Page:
Power of Sail – A Moral Thriller ★★★★ Menier Chocolate Factory | Mar 20 - May 12, 2024

The bon mot that academic politics are so vicious precisely because the stakes are so small has various attributions, and its history of apparently being "borrowed" is not without some irony. Set in the context of a debate about free speech, Paul Grellong has written a piece that is less a moral thriller and more of a satire. It is really about the pettiness and lack of principle involved in navigating one's way through the choppy seas of academia. The play doesn't really do much to advance the debate about finding the line between hate speech and free speech, but it is a clinical dissection of the mendacity and petty ambition that infects the environment of those who are supposedly charged with exploring and refining that important distinction. Apparently under the rubric of free speech, Harvard professor Charles Nichols (Julian Ovenden) has invited a well-known white supremacist to participate in a panel at the university. The students are outraged and the dean is worried about the publicity. Two graduate students who are beholden to Nichols have different reactions when he is invited to meet with the speaker off campus, and their motives and behaviour are eventually exposed as being as questionable as those of their educator. Michael Benz and Katie Bernstein as the students both put in completely convincing performances and their covert convictions nicely contrast to Ovenden's masterful portrayal of their morally bankrupt mentor. Tanya Franks is beautifully restrained as the buttoned-down, bureaucratic dean, and kudos also to Paul Farnsworth for a meticulous and neatly multipurpose set. Director Dominic Dromgoole does an excellent job of ensuring that the rather static work doesn't just turn into a pedantic talkfest. Ultimately, Grellong's indictment of the academic world is intriguing and enjoyably vicious, but the big question isn't really addressed. We are simply left without much faith in those intellectuals who might be guiding the ship of state as it grapples with a very complex issue whose stakes are not small.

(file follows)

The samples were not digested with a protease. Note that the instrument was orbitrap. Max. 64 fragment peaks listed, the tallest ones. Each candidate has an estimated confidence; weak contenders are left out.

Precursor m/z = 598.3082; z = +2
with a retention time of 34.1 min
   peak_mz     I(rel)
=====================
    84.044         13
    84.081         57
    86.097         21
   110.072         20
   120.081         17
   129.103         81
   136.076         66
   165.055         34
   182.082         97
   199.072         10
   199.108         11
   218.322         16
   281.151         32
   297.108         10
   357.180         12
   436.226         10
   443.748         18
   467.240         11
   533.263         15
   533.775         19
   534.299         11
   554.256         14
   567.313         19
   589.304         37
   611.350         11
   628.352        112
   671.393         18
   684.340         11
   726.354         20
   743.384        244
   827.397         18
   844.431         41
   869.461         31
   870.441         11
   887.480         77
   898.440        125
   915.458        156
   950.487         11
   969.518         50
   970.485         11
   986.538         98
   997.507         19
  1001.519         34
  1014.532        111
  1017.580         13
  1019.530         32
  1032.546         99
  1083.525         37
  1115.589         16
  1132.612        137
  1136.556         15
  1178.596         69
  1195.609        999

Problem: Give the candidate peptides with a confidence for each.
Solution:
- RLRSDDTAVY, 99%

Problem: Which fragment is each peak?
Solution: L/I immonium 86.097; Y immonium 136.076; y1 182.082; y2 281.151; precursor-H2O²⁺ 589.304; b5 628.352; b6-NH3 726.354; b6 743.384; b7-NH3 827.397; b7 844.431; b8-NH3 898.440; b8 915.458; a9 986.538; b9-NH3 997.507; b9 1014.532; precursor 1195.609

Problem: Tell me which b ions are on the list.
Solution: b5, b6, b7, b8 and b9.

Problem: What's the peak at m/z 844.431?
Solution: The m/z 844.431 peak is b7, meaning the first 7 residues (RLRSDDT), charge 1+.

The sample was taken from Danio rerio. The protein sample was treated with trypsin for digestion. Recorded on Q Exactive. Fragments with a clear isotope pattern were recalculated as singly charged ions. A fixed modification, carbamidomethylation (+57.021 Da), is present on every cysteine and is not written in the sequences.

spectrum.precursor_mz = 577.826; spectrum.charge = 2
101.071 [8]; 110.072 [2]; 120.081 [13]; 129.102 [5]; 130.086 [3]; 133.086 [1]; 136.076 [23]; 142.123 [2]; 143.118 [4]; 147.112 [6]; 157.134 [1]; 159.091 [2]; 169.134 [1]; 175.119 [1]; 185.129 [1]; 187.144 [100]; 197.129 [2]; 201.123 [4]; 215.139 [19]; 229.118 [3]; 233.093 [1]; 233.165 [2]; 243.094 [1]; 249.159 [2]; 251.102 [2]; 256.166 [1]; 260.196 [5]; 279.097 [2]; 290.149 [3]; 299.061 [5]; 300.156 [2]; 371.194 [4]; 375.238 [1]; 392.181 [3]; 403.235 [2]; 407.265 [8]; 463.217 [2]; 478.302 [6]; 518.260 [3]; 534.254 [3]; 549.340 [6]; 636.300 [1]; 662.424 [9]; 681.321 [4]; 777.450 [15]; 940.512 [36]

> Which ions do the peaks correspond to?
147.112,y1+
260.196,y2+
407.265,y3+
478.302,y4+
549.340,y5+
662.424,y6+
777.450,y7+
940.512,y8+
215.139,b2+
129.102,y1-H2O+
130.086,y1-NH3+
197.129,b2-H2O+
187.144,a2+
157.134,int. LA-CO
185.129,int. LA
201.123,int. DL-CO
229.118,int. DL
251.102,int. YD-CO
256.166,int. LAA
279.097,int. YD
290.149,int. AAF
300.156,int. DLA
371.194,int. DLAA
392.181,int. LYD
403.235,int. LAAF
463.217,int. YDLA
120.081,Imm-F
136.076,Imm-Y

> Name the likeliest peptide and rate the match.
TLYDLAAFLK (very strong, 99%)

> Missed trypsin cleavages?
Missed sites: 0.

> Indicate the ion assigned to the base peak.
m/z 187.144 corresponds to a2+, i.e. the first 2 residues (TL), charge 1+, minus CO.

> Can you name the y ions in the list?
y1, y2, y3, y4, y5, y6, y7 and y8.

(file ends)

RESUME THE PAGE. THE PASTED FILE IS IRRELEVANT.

Rated: ★★★★

Reviewed by J.C.
Photo by Manuel Harlan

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